Shawn Ball - Owner, SDB Guitars
    Lots of varying factors can affect sustain, including wood density, strength of neck to body joint, wood stiffness, etc. Too many variations in the wood alone to do more than generalize, I think. At least, that's my opinion. Take it for what it is.

    On the topic of what affects "tone" in a solid body instrument - not touching that with a 10-foot pole. :bag:
     
  7. Son of Magni

    Son of Magni

    May 10, 2005
    NH
    Builder: ThorBass
    The multiple lams really effect the stability more than the tone. I find that using some lams of dense heavy wood are likely to help achieve the tone I want. But I combine that with regular old maple so it doesn't get too neck heavy.
     
  8. mikeyswood

    mikeyswood Inactive

    Jul 22, 2007
    Cincinnati OH
    Luthier of Michael Wayne Instruments
    The construction style has no appreciable application to the tone. There is a fantastic article in the Guild of American Luthiers Fall 2007 issue that will enlighten you. Sadowsky, Fodera, and Alembic are prime examples of the three styles. Whatever you choose, build a good one. :)

    The cut of the wood has no appreciable effect. The quality of the wood means everything. Compression wood will twist in service no matter what you do and you cannot see compression wood until you are working it. Whatever you choose, cut a good one. :)

    I prefer to build multi-lam neck for the artistic aesthetics but still build the occasional one-piece flat-sawn neck in a BC Rich or Fender style.
     
  9. DaLoCo

    DaLoCo

    Jun 16, 2010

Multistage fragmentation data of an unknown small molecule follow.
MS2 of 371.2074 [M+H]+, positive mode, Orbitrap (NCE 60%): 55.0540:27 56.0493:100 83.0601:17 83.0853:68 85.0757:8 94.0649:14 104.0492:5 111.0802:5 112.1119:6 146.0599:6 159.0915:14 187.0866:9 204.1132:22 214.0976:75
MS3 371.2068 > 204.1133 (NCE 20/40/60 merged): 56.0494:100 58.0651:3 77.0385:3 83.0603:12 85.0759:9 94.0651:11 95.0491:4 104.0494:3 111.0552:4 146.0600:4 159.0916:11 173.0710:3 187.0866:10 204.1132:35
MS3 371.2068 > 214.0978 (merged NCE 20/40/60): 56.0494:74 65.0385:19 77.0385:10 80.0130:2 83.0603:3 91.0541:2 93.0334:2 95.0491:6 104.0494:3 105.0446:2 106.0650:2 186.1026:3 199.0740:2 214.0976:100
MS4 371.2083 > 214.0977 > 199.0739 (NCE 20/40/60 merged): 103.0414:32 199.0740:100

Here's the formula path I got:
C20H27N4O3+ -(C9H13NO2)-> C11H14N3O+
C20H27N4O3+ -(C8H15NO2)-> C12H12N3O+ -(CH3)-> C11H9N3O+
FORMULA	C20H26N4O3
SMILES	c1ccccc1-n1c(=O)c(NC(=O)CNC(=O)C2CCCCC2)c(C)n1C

South Africa
    How do you actually see what compression wood looks like, or is it an acquired skill?

    Thanks
     
  10. headlikeahole

    headlikeahole Commercial User

    Oct 31, 2009
    Manchester, NH
    Owner: Zoov Custom Guitars
    I use quartersawn maple for my necks most of the time. I find that when I make multi lam necks they are extremely stiff in comparison to the one piece maple necks. I love the way the one piece maple necks move so freely when adjusting the truss rod. Maybe it's not always true just something I've noticed. I also like to do set necks instead of neck through. This is just preference. Finally don't worry about tone when you're building. Put together something you think looks good. A well put together instrument will sound good no matter what wood you use. I've read more than a few Carl Thompson interviews where he says people constantly want him to build a bass that sounds like Les Claypools. When the reality is that Les's tone is more a result of years and years of practice and god given talent than the basses he plays. Also I have those books in pdf format if you would like I could send them to you.
     
  11. SDB Guitars

    SDB Guitars Commercial User

    Jul 2, 2007
    Coeur d'Alene, ID
    Shawn Ball - Owner, SDB Guitars
    Which books are those?
     
  12. mikeyswood

    mikeyswood Inactive

    Jul 22, 2007
    Cincinnati OH
    Luthier of Michael Wayne Instruments
    Avoid crotches for necks. Those are always compression grain pieces. Avoid highly squirrely grains is species such as Walnut. That is almost always an indicator of being from the bottom of the branch.

    Always keep an eye on your pieces as you go. When moisture comes back into a piece after it is cut it can move on you:

    Build334.jpg

    Warlock053.jpg
     
  13. headlikeahole

    headlikeahole Commercial User

    Oct 31, 2009
    Manchester, NH